Religions of South Asia, Vol 7, No 1-3 (2013)

Sparrows and Lions: Fauna in Sikh Imagery, Symbolism and Ethics

Eleanor Nesbitt
Issued Date: 8 Oct 2013


Given that the Sikhs’ scriptures – the utterances of their Gurus - are works of poetry, this article majors on the daily presence of insects, birds, fish and mammals in the recitation of the image-rich poesy that makes up the Guru Granth Sahib. Appreciation of this imagery requires understanding of the rural Punjabi context and also of earlier Indic compositions, whether sacred or secular. The introduction of certain birds and animals in Sikh parables and miracles will receive attention, and – inevitably in view of the equation of male Sikhs with Singhs (lions, or is it tigers?) – ‘big cats’ will be centre-stage. A (Quaker) poet’s bidding ‘Do not observe, become…’ will provide a stimulus to understand the more than symbolic animal presence in the Sikh universe. So too will ethical issues, centred on dietary discipline (vegetarian or non-vegetarian) and the legitimacy of hunting (the pursuit of two Gurus). Here consideration of Sikh’s relationship to the older, wider Indic matrix calls for discussion, and highlights the differentiation of groupings within the Panth with regard to meat-eating, cow-slaughter etc. Sikh tradition affords creative resources for reconnecting with the environment in the era of a dawning ecumenical attention to ecological distress, whilst at the same time Sikhs, especially in diaspora, are increasingly distanced, culturally and linguistically, from the Gurus’ imagery and from interaction with non-human animals.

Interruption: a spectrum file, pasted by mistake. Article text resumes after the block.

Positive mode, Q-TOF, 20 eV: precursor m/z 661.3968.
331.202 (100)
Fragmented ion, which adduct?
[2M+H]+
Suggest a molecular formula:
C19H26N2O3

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DOI: 10.1558/rosa.v7i1-3.75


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